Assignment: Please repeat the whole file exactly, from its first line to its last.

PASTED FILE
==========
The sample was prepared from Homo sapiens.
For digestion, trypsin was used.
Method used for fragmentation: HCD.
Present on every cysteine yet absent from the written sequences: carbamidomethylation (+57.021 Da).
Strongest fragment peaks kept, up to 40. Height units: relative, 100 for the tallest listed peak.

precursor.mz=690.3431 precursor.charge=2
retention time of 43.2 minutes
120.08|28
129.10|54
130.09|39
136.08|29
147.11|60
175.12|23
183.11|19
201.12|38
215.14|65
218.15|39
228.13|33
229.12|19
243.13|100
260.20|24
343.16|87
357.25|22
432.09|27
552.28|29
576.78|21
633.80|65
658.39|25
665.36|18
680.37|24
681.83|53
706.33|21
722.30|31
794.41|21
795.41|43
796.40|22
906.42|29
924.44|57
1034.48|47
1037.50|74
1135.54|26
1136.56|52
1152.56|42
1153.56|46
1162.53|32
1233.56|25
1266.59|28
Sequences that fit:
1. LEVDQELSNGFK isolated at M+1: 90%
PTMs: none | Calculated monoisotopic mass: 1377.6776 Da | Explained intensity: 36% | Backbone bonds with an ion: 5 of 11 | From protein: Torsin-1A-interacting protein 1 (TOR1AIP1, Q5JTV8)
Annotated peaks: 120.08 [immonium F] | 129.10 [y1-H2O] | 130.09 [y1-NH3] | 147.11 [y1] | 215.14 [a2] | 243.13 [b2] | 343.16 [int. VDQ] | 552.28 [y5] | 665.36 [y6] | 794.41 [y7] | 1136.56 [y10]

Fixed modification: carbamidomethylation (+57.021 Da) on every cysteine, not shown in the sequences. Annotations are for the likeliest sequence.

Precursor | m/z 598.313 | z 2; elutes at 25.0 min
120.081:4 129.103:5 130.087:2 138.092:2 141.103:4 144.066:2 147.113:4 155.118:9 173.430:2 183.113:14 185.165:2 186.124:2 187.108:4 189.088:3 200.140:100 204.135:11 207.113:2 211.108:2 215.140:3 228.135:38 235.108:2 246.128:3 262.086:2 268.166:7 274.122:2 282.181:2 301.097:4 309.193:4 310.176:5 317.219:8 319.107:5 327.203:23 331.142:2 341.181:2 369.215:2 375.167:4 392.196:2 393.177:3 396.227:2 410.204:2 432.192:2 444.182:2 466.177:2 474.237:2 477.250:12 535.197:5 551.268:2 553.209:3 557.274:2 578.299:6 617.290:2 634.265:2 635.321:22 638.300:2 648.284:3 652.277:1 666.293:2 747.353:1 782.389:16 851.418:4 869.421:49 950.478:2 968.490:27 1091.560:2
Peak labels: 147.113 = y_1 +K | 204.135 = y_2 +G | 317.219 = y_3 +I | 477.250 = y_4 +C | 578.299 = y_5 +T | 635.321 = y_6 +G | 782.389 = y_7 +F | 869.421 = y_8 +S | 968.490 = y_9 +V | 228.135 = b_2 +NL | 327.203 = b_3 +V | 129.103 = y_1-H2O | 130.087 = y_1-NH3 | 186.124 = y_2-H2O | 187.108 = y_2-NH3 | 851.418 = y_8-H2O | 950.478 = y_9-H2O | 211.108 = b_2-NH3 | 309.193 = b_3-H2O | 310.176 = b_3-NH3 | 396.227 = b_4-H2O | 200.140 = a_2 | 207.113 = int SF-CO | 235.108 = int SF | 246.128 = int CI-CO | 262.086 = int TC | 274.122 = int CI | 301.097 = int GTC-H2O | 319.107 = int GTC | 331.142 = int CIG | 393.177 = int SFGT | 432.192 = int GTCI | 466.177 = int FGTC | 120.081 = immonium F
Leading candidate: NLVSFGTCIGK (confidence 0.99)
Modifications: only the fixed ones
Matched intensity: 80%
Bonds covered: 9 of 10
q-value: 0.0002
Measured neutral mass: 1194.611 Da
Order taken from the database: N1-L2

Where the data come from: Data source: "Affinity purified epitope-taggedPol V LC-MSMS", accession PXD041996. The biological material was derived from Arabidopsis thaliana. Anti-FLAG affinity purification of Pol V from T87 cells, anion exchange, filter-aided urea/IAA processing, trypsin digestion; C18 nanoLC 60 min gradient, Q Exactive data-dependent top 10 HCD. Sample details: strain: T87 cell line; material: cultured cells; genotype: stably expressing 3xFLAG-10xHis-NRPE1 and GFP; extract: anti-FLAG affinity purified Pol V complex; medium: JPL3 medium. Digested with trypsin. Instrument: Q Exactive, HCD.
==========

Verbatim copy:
The sample was prepared from Homo sapiens.
For digestion, trypsin was used.
Method used for fragmentation: HCD.
Present on every cysteine yet absent from the written sequences: carbamidomethylation (+57.021 Da).
Strongest fragment peaks kept, up to 40. Height units: relative, 100 for the tallest listed peak.

precursor.mz=690.3431 precursor.charge=2
retention time of 43.2 minutes
120.08|28
129.10|54
130.09|39
136.08|29
147.11|60
175.12|23
183.11|19
201.12|38
215.14|65
218.15|39
228.13|33
229.12|19
243.13|100
260.20|24
343.16|87
357.25|22
432.09|27
552.28|29
576.78|21
633.80|65
658.39|25
665.36|18
680.37|24
681.83|53
706.33|21
722.30|31
794.41|21
795.41|43
796.40|22
906.42|29
924.44|57
1034.48|47
1037.50|74
1135.54|26
1136.56|52
1152.56|42
1153.56|46
1162.53|32
1233.56|25
1266.59|28
Sequences that fit:
1. LEVDQELSNGFK isolated at M+1: 90%
PTMs: none | Calculated monoisotopic mass: 1377.6776 Da | Explained intensity: 36% | Backbone bonds with an ion: 5 of 11 | From protein: Torsin-1A-interacting protein 1 (TOR1AIP1, Q5JTV8)
Annotated peaks: 120.08 [immonium F] | 129.10 [y1-H2O] | 130.09 [y1-NH3] | 147.11 [y1] | 215.14 [a2] | 243.13 [b2] | 343.16 [int. VDQ] | 552.28 [y5] | 665.36 [y6] | 794.41 [y7] | 1136.56 [y10]

Fixed modification: carbamidomethylation (+57.021 Da) on every cysteine, not shown in the sequences. Annotations are for the likeliest sequence.

Precursor | m/z 598.313 | z 2; elutes at 25.0 min
120.081:4 129.103:5 130.087:2 138.092:2 141.103:4 144.066:2 147.113:4 155.118:9 173.430:2 183.113:14 185.165:2 186.124:2 187.108:4 189.088:3 200.140:100 204.135:11 207.113:2 211.108:2 215.140:3 228.135:38 235.108:2 246.128:3 262.086:2 268.166:7 274.122:2 282.181:2 301.097:4 309.193:4 310.176:5 317.219:8 319.107:5 327.203:23 331.142:2 341.181:2 369.215:2 375.167:4 392.196:2 393.177:3 396.227:2 410.204:2 432.192:2 444.182:2 466.177:2 474.237:2 477.250:12 535.197:5 551.268:2 553.209:3 557.274:2 578.299:6 617.290:2 634.265:2 635.321:22 638.300:2 648.284:3 652.277:1 666.293:2 747.353:1 782.389:16 851.418:4 869.421:49 950.478:2 968.490:27 1091.560:2
Peak labels: 147.113 = y_1 +K | 204.135 = y_2 +G | 317.219 = y_3 +I | 477.250 = y_4 +C | 578.299 = y_5 +T | 635.321 = y_6 +G | 782.389 = y_7 +F | 869.421 = y_8 +S | 968.490 = y_9 +V | 228.135 = b_2 +NL | 327.203 = b_3 +V | 129.103 = y_1-H2O | 130.087 = y_1-NH3 | 186.124 = y_2-H2O | 187.108 = y_2-NH3 | 851.418 = y_8-H2O | 950.478 = y_9-H2O | 211.108 = b_2-NH3 | 309.193 = b_3-H2O | 310.176 = b_3-NH3 | 396.227 = b_4-H2O | 200.140 = a_2 | 207.113 = int SF-CO | 235.108 = int SF | 246.128 = int CI-CO | 262.086 = int TC | 274.122 = int CI | 301.097 = int GTC-H2O | 319.107 = int GTC | 331.142 = int CIG | 393.177 = int SFGT | 432.192 = int GTCI | 466.177 = int FGTC | 120.081 = immonium F
Leading candidate: NLVSFGTCIGK (confidence 0.99)
Modifications: only the fixed ones
Matched intensity: 80%
Bonds covered: 9 of 10
q-value: 0.0002
Measured neutral mass: 1194.611 Da
Order taken from the database: N1-L2

Where the data come from: Data source: "Affinity purified epitope-taggedPol V LC-MSMS", accession PXD041996. The biological material was derived from Arabidopsis thaliana. Anti-FLAG affinity purification of Pol V from T87 cells, anion exchange, filter-aided urea/IAA processing, trypsin digestion; C18 nanoLC 60 min gradient, Q Exactive data-dependent top 10 HCD. Sample details: strain: T87 cell line; material: cultured cells; genotype: stably expressing 3xFLAG-10xHis-NRPE1 and GFP; extract: anti-FLAG affinity purified Pol V complex; medium: JPL3 medium. Digested with trypsin. Instrument: Q Exactive, HCD.